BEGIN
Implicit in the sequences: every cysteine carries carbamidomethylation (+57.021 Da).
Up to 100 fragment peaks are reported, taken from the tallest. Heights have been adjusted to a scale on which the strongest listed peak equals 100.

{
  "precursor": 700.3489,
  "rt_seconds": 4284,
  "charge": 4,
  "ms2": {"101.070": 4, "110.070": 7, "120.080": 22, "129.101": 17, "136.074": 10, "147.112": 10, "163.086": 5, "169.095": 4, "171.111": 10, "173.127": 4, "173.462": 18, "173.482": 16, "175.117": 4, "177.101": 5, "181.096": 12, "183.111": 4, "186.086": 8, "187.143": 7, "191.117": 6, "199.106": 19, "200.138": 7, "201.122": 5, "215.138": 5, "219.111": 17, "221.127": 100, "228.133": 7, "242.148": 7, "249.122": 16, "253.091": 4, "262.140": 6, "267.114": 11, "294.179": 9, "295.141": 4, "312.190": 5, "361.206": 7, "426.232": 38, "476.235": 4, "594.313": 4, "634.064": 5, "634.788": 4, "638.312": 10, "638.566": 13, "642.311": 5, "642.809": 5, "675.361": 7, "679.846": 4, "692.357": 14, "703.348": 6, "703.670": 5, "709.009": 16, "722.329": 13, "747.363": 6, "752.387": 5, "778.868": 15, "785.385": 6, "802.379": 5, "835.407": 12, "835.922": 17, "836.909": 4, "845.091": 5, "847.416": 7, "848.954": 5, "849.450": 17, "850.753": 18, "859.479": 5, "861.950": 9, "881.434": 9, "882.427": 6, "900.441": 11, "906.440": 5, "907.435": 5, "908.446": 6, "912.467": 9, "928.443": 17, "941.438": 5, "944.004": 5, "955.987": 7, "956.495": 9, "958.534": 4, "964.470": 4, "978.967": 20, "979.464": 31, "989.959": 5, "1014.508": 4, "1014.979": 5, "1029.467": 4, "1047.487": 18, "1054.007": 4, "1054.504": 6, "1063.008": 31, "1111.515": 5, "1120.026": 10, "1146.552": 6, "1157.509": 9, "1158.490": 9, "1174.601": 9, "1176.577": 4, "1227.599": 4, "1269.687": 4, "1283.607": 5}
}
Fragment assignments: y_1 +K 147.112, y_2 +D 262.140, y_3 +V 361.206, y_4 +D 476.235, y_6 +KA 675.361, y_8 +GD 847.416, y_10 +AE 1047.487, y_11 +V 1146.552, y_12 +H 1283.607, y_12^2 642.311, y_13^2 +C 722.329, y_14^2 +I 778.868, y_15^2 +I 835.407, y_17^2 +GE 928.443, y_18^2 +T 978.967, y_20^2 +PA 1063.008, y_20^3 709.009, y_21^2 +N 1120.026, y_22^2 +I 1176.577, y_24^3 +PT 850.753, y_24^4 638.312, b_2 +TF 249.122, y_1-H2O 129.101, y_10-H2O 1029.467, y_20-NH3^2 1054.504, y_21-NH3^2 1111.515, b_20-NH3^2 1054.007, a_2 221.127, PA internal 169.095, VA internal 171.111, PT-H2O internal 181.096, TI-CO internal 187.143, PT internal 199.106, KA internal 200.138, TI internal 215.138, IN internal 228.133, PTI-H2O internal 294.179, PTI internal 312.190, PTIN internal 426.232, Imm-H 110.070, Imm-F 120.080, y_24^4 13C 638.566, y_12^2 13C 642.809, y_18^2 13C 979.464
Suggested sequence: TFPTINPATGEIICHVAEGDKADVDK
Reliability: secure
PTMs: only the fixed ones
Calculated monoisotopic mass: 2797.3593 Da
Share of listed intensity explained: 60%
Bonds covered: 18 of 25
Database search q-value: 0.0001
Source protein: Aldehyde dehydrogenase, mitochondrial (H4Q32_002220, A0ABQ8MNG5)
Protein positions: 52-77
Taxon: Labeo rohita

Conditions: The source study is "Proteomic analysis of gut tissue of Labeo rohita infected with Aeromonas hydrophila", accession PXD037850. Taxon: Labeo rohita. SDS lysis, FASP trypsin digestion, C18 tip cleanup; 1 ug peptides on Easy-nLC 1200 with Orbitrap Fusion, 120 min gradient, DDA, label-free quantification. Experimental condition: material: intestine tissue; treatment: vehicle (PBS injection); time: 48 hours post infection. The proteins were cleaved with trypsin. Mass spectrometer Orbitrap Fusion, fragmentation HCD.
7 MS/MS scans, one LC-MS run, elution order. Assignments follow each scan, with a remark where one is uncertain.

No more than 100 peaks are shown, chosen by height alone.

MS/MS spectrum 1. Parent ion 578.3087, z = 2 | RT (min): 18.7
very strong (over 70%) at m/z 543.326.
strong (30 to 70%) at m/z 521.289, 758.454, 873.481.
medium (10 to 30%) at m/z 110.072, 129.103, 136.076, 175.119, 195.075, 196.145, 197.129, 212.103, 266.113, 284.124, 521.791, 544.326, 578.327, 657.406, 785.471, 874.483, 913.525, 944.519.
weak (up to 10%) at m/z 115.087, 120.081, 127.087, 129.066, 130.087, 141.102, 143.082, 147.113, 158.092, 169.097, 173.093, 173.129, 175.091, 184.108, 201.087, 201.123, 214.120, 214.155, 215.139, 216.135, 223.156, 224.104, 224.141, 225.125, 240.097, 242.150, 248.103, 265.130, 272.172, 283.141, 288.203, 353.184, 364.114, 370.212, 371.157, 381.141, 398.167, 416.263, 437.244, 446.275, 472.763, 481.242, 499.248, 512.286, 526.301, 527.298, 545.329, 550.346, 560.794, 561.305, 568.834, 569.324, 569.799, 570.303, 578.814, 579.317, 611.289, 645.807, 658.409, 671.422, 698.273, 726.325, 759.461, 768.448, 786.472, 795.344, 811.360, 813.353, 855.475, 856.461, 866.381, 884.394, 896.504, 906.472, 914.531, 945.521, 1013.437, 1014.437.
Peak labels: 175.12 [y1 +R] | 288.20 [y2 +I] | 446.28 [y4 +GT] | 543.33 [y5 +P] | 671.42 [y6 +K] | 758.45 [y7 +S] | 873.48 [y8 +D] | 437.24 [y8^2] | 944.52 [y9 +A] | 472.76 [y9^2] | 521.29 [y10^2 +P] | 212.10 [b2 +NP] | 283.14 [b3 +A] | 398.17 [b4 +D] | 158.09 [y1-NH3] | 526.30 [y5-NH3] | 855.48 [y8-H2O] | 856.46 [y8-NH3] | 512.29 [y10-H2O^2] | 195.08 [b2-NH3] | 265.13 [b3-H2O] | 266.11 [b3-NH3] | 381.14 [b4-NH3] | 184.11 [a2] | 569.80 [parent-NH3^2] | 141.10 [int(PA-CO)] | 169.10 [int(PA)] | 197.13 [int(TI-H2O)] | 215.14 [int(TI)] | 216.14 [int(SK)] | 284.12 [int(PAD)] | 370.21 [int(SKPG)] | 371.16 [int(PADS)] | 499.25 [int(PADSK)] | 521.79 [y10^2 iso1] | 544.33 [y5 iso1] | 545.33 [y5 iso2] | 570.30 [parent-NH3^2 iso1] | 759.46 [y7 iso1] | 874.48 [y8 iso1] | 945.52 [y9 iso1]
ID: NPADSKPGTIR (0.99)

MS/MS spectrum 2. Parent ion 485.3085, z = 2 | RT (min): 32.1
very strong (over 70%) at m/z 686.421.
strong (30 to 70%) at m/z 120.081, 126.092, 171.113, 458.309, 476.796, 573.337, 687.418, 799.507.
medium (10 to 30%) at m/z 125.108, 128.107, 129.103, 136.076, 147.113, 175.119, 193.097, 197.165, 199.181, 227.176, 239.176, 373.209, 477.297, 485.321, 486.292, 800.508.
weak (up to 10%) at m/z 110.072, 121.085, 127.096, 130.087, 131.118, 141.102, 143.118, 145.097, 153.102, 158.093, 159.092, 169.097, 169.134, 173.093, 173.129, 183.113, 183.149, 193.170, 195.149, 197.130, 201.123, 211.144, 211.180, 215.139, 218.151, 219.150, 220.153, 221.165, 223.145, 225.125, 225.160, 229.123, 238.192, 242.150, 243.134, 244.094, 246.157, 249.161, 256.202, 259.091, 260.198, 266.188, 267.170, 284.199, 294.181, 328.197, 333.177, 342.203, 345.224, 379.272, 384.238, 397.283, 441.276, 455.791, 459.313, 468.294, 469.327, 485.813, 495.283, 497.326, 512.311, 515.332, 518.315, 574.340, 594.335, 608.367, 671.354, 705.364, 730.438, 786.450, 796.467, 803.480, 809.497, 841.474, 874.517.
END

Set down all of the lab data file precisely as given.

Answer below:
Implicit in the sequences: every cysteine carries carbamidomethylation (+57.021 Da).
Up to 100 fragment peaks are reported, taken from the tallest. Heights have been adjusted to a scale on which the strongest listed peak equals 100.

{
  "precursor": 700.3489,
  "rt_seconds": 4284,
  "charge": 4,
  "ms2": {"101.070": 4, "110.070": 7, "120.080": 22, "129.101": 17, "136.074": 10, "147.112": 10, "163.086": 5, "169.095": 4, "171.111": 10, "173.127": 4, "173.462": 18, "173.482": 16, "175.117": 4, "177.101": 5, "181.096": 12, "183.111": 4, "186.086": 8, "187.143": 7, "191.117": 6, "199.106": 19, "200.138": 7, "201.122": 5, "215.138": 5, "219.111": 17, "221.127": 100, "228.133": 7, "242.148": 7, "249.122": 16, "253.091": 4, "262.140": 6, "267.114": 11, "294.179": 9, "295.141": 4, "312.190": 5, "361.206": 7, "426.232": 38, "476.235": 4, "594.313": 4, "634.064": 5, "634.788": 4, "638.312": 10, "638.566": 13, "642.311": 5, "642.809": 5, "675.361": 7, "679.846": 4, "692.357": 14, "703.348": 6, "703.670": 5, "709.009": 16, "722.329": 13, "747.363": 6, "752.387": 5, "778.868": 15, "785.385": 6, "802.379": 5, "835.407": 12, "835.922": 17, "836.909": 4, "845.091": 5, "847.416": 7, "848.954": 5, "849.450": 17, "850.753": 18, "859.479": 5, "861.950": 9, "881.434": 9, "882.427": 6, "900.441": 11, "906.440": 5, "907.435": 5, "908.446": 6, "912.467": 9, "928.443": 17, "941.438": 5, "944.004": 5, "955.987": 7, "956.495": 9, "958.534": 4, "964.470": 4, "978.967": 20, "979.464": 31, "989.959": 5, "1014.508": 4, "1014.979": 5, "1029.467": 4, "1047.487": 18, "1054.007": 4, "1054.504": 6, "1063.008": 31, "1111.515": 5, "1120.026": 10, "1146.552": 6, "1157.509": 9, "1158.490": 9, "1174.601": 9, "1176.577": 4, "1227.599": 4, "1269.687": 4, "1283.607": 5}
}
Fragment assignments: y_1 +K 147.112, y_2 +D 262.140, y_3 +V 361.206, y_4 +D 476.235, y_6 +KA 675.361, y_8 +GD 847.416, y_10 +AE 1047.487, y_11 +V 1146.552, y_12 +H 1283.607, y_12^2 642.311, y_13^2 +C 722.329, y_14^2 +I 778.868, y_15^2 +I 835.407, y_17^2 +GE 928.443, y_18^2 +T 978.967, y_20^2 +PA 1063.008, y_20^3 709.009, y_21^2 +N 1120.026, y_22^2 +I 1176.577, y_24^3 +PT 850.753, y_24^4 638.312, b_2 +TF 249.122, y_1-H2O 129.101, y_10-H2O 1029.467, y_20-NH3^2 1054.504, y_21-NH3^2 1111.515, b_20-NH3^2 1054.007, a_2 221.127, PA internal 169.095, VA internal 171.111, PT-H2O internal 181.096, TI-CO internal 187.143, PT internal 199.106, KA internal 200.138, TI internal 215.138, IN internal 228.133, PTI-H2O internal 294.179, PTI internal 312.190, PTIN internal 426.232, Imm-H 110.070, Imm-F 120.080, y_24^4 13C 638.566, y_12^2 13C 642.809, y_18^2 13C 979.464
Suggested sequence: TFPTINPATGEIICHVAEGDKADVDK
Reliability: secure
PTMs: only the fixed ones
Calculated monoisotopic mass: 2797.3593 Da
Share of listed intensity explained: 60%
Bonds covered: 18 of 25
Database search q-value: 0.0001
Source protein: Aldehyde dehydrogenase, mitochondrial (H4Q32_002220, A0ABQ8MNG5)
Protein positions: 52-77
Taxon: Labeo rohita

Conditions: The source study is "Proteomic analysis of gut tissue of Labeo rohita infected with Aeromonas hydrophila", accession PXD037850. Taxon: Labeo rohita. SDS lysis, FASP trypsin digestion, C18 tip cleanup; 1 ug peptides on Easy-nLC 1200 with Orbitrap Fusion, 120 min gradient, DDA, label-free quantification. Experimental condition: material: intestine tissue; treatment: vehicle (PBS injection); time: 48 hours post infection. The proteins were cleaved with trypsin. Mass spectrometer Orbitrap Fusion, fragmentation HCD.
7 MS/MS scans, one LC-MS run, elution order. Assignments follow each scan, with a remark where one is uncertain.

No more than 100 peaks are shown, chosen by height alone.

MS/MS spectrum 1. Parent ion 578.3087, z = 2 | RT (min): 18.7
very strong (over 70%) at m/z 543.326.
strong (30 to 70%) at m/z 521.289, 758.454, 873.481.
medium (10 to 30%) at m/z 110.072, 129.103, 136.076, 175.119, 195.075, 196.145, 197.129, 212.103, 266.113, 284.124, 521.791, 544.326, 578.327, 657.406, 785.471, 874.483, 913.525, 944.519.
weak (up to 10%) at m/z 115.087, 120.081, 127.087, 129.066, 130.087, 141.102, 143.082, 147.113, 158.092, 169.097, 173.093, 173.129, 175.091, 184.108, 201.087, 201.123, 214.120, 214.155, 215.139, 216.135, 223.156, 224.104, 224.141, 225.125, 240.097, 242.150, 248.103, 265.130, 272.172, 283.141, 288.203, 353.184, 364.114, 370.212, 371.157, 381.141, 398.167, 416.263, 437.244, 446.275, 472.763, 481.242, 499.248, 512.286, 526.301, 527.298, 545.329, 550.346, 560.794, 561.305, 568.834, 569.324, 569.799, 570.303, 578.814, 579.317, 611.289, 645.807, 658.409, 671.422, 698.273, 726.325, 759.461, 768.448, 786.472, 795.344, 811.360, 813.353, 855.475, 856.461, 866.381, 884.394, 896.504, 906.472, 914.531, 945.521, 1013.437, 1014.437.
Peak labels: 175.12 [y1 +R] | 288.20 [y2 +I] | 446.28 [y4 +GT] | 543.33 [y5 +P] | 671.42 [y6 +K] | 758.45 [y7 +S] | 873.48 [y8 +D] | 437.24 [y8^2] | 944.52 [y9 +A] | 472.76 [y9^2] | 521.29 [y10^2 +P] | 212.10 [b2 +NP] | 283.14 [b3 +A] | 398.17 [b4 +D] | 158.09 [y1-NH3] | 526.30 [y5-NH3] | 855.48 [y8-H2O] | 856.46 [y8-NH3] | 512.29 [y10-H2O^2] | 195.08 [b2-NH3] | 265.13 [b3-H2O] | 266.11 [b3-NH3] | 381.14 [b4-NH3] | 184.11 [a2] | 569.80 [parent-NH3^2] | 141.10 [int(PA-CO)] | 169.10 [int(PA)] | 197.13 [int(TI-H2O)] | 215.14 [int(TI)] | 216.14 [int(SK)] | 284.12 [int(PAD)] | 370.21 [int(SKPG)] | 371.16 [int(PADS)] | 499.25 [int(PADSK)] | 521.79 [y10^2 iso1] | 544.33 [y5 iso1] | 545.33 [y5 iso2] | 570.30 [parent-NH3^2 iso1] | 759.46 [y7 iso1] | 874.48 [y8 iso1] | 945.52 [y9 iso1]
ID: NPADSKPGTIR (0.99)

MS/MS spectrum 2. Parent ion 485.3085, z = 2 | RT (min): 32.1
very strong (over 70%) at m/z 686.421.
strong (30 to 70%) at m/z 120.081, 126.092, 171.113, 458.309, 476.796, 573.337, 687.418, 799.507.
medium (10 to 30%) at m/z 125.108, 128.107, 129.103, 136.076, 147.113, 175.119, 193.097, 197.165, 199.181, 227.176, 239.176, 373.209, 477.297, 485.321, 486.292, 800.508.
weak (up to 10%) at m/z 110.072, 121.085, 127.096, 130.087, 131.118, 141.102, 143.118, 145.097, 153.102, 158.093, 159.092, 169.097, 169.134, 173.093, 173.129, 183.113, 183.149, 193.170, 195.149, 197.130, 201.123, 211.144, 211.180, 215.139, 218.151, 219.150, 220.153, 221.165, 223.145, 225.125, 225.160, 229.123, 238.192, 242.150, 243.134, 244.094, 246.157, 249.161, 256.202, 259.091, 260.198, 266.188, 267.170, 284.199, 294.181, 328.197, 333.177, 342.203, 345.224, 379.272, 384.238, 397.283, 441.276, 455.791, 459.313, 468.294, 469.327, 485.813, 495.283, 497.326, 512.311, 515.332, 518.315, 574.340, 594.335, 608.367, 671.354, 705.364, 730.438, 786.450, 796.467, 803.480, 809.497, 841.474, 874.517.